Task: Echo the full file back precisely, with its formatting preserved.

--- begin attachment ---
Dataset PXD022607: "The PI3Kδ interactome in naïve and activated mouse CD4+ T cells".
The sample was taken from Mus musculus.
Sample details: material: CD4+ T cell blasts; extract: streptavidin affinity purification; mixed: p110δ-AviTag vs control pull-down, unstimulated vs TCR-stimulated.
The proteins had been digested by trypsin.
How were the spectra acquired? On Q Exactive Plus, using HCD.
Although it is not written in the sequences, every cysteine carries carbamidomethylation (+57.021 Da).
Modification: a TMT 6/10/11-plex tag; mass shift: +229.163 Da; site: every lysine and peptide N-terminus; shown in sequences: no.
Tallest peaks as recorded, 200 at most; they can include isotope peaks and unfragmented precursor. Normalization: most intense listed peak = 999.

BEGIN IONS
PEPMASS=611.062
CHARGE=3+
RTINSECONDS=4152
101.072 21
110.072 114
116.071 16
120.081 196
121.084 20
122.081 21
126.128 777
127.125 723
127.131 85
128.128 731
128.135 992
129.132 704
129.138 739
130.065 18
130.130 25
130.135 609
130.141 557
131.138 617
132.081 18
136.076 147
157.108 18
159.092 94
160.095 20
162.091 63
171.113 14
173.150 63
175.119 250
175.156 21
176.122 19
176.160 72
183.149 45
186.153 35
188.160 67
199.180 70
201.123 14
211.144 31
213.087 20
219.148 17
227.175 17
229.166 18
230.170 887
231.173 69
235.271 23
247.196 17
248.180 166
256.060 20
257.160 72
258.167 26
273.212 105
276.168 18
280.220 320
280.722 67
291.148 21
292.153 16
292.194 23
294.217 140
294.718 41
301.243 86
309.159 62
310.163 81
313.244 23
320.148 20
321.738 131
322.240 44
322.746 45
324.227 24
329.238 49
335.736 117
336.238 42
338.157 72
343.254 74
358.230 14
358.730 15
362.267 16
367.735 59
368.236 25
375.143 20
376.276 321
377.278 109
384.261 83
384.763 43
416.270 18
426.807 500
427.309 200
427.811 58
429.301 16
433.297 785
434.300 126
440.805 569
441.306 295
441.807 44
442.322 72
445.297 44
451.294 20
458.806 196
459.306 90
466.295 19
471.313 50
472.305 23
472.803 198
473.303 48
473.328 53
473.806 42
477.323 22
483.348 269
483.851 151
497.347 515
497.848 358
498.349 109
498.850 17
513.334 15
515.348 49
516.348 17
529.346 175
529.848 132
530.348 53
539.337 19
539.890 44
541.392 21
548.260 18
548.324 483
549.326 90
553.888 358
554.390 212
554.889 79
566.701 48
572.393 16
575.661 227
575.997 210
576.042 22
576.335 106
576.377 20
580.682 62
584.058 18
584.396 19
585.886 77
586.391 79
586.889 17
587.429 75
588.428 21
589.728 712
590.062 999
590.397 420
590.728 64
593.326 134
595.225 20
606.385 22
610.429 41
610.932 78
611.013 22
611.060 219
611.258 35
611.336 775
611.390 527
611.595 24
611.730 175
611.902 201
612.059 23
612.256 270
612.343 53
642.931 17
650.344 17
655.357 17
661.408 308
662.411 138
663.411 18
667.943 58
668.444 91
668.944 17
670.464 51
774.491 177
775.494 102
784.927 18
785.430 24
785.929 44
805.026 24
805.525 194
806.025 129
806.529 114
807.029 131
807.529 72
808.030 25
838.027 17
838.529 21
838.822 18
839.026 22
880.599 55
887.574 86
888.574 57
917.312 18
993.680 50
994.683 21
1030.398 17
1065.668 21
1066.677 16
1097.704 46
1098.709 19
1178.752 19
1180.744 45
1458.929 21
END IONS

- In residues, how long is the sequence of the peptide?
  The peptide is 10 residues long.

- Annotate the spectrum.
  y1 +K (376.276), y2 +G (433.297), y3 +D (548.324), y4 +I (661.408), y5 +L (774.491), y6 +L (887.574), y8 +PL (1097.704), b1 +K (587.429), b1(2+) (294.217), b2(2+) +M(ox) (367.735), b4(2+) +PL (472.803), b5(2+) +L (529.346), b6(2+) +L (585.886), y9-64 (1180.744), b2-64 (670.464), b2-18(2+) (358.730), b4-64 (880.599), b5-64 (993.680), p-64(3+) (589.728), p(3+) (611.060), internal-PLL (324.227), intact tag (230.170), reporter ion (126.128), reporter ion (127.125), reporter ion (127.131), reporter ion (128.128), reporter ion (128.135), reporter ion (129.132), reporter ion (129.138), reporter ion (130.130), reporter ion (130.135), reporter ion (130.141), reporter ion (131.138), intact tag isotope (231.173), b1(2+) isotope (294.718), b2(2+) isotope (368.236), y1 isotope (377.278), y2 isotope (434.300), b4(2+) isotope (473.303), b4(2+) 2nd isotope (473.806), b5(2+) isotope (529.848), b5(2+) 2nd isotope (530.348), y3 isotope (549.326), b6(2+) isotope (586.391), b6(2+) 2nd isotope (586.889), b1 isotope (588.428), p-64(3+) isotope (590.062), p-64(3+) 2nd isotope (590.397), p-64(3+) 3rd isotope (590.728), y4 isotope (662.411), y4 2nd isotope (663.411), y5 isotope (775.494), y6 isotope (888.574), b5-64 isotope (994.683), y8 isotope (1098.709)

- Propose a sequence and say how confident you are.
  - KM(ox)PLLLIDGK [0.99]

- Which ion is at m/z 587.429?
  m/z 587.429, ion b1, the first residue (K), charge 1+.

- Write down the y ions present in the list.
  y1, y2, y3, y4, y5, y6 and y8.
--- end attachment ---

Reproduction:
Dataset PXD022607: "The PI3Kδ interactome in naïve and activated mouse CD4+ T cells".
The sample was taken from Mus musculus.
Sample details: material: CD4+ T cell blasts; extract: streptavidin affinity purification; mixed: p110δ-AviTag vs control pull-down, unstimulated vs TCR-stimulated.
The proteins had been digested by trypsin.
How were the spectra acquired? On Q Exactive Plus, using HCD.
Although it is not written in the sequences, every cysteine carries carbamidomethylation (+57.021 Da).
Modification: a TMT 6/10/11-plex tag; mass shift: +229.163 Da; site: every lysine and peptide N-terminus; shown in sequences: no.
Tallest peaks as recorded, 200 at most; they can include isotope peaks and unfragmented precursor. Normalization: most intense listed peak = 999.

BEGIN IONS
PEPMASS=611.062
CHARGE=3+
RTINSECONDS=4152
101.072 21
110.072 114
116.071 16
120.081 196
121.084 20
122.081 21
126.128 777
127.125 723
127.131 85
128.128 731
128.135 992
129.132 704
129.138 739
130.065 18
130.130 25
130.135 609
130.141 557
131.138 617
132.081 18
136.076 147
157.108 18
159.092 94
160.095 20
162.091 63
171.113 14
173.150 63
175.119 250
175.156 21
176.122 19
176.160 72
183.149 45
186.153 35
188.160 67
199.180 70
201.123 14
211.144 31
213.087 20
219.148 17
227.175 17
229.166 18
230.170 887
231.173 69
235.271 23
247.196 17
248.180 166
256.060 20
257.160 72
258.167 26
273.212 105
276.168 18
280.220 320
280.722 67
291.148 21
292.153 16
292.194 23
294.217 140
294.718 41
301.243 86
309.159 62
310.163 81
313.244 23
320.148 20
321.738 131
322.240 44
322.746 45
324.227 24
329.238 49
335.736 117
336.238 42
338.157 72
343.254 74
358.230 14
358.730 15
362.267 16
367.735 59
368.236 25
375.143 20
376.276 321
377.278 109
384.261 83
384.763 43
416.270 18
426.807 500
427.309 200
427.811 58
429.301 16
433.297 785
434.300 126
440.805 569
441.306 295
441.807 44
442.322 72
445.297 44
451.294 20
458.806 196
459.306 90
466.295 19
471.313 50
472.305 23
472.803 198
473.303 48
473.328 53
473.806 42
477.323 22
483.348 269
483.851 151
497.347 515
497.848 358
498.349 109
498.850 17
513.334 15
515.348 49
516.348 17
529.346 175
529.848 132
530.348 53
539.337 19
539.890 44
541.392 21
548.260 18
548.324 483
549.326 90
553.888 358
554.390 212
554.889 79
566.701 48
572.393 16
575.661 227
575.997 210
576.042 22
576.335 106
576.377 20
580.682 62
584.058 18
584.396 19
585.886 77
586.391 79
586.889 17
587.429 75
588.428 21
589.728 712
590.062 999
590.397 420
590.728 64
593.326 134
595.225 20
606.385 22
610.429 41
610.932 78
611.013 22
611.060 219
611.258 35
611.336 775
611.390 527
611.595 24
611.730 175
611.902 201
612.059 23
612.256 270
612.343 53
642.931 17
650.344 17
655.357 17
661.408 308
662.411 138
663.411 18
667.943 58
668.444 91
668.944 17
670.464 51
774.491 177
775.494 102
784.927 18
785.430 24
785.929 44
805.026 24
805.525 194
806.025 129
806.529 114
807.029 131
807.529 72
808.030 25
838.027 17
838.529 21
838.822 18
839.026 22
880.599 55
887.574 86
888.574 57
917.312 18
993.680 50
994.683 21
1030.398 17
1065.668 21
1066.677 16
1097.704 46
1098.709 19
1178.752 19
1180.744 45
1458.929 21
END IONS

- In residues, how long is the sequence of the peptide?
  The peptide is 10 residues long.

- Annotate the spectrum.
  y1 +K (376.276), y2 +G (433.297), y3 +D (548.324), y4 +I (661.408), y5 +L (774.491), y6 +L (887.574), y8 +PL (1097.704), b1 +K (587.429), b1(2+) (294.217), b2(2+) +M(ox) (367.735), b4(2+) +PL (472.803), b5(2+) +L (529.346), b6(2+) +L (585.886), y9-64 (1180.744), b2-64 (670.464), b2-18(2+) (358.730), b4-64 (880.599), b5-64 (993.680), p-64(3+) (589.728), p(3+) (611.060), internal-PLL (324.227), intact tag (230.170), reporter ion (126.128), reporter ion (127.125), reporter ion (127.131), reporter ion (128.128), reporter ion (128.135), reporter ion (129.132), reporter ion (129.138), reporter ion (130.130), reporter ion (130.135), reporter ion (130.141), reporter ion (131.138), intact tag isotope (231.173), b1(2+) isotope (294.718), b2(2+) isotope (368.236), y1 isotope (377.278), y2 isotope (434.300), b4(2+) isotope (473.303), b4(2+) 2nd isotope (473.806), b5(2+) isotope (529.848), b5(2+) 2nd isotope (530.348), y3 isotope (549.326), b6(2+) isotope (586.391), b6(2+) 2nd isotope (586.889), b1 isotope (588.428), p-64(3+) isotope (590.062), p-64(3+) 2nd isotope (590.397), p-64(3+) 3rd isotope (590.728), y4 isotope (662.411), y4 2nd isotope (663.411), y5 isotope (775.494), y6 isotope (888.574), b5-64 isotope (994.683), y8 isotope (1098.709)

- Propose a sequence and say how confident you are.
  - KM(ox)PLLLIDGK [0.99]

- Which ion is at m/z 587.429?
  m/z 587.429, ion b1, the first residue (K), charge 1+.

- Write down the y ions present in the list.
  y1, y2, y3, y4, y5, y6 and y8.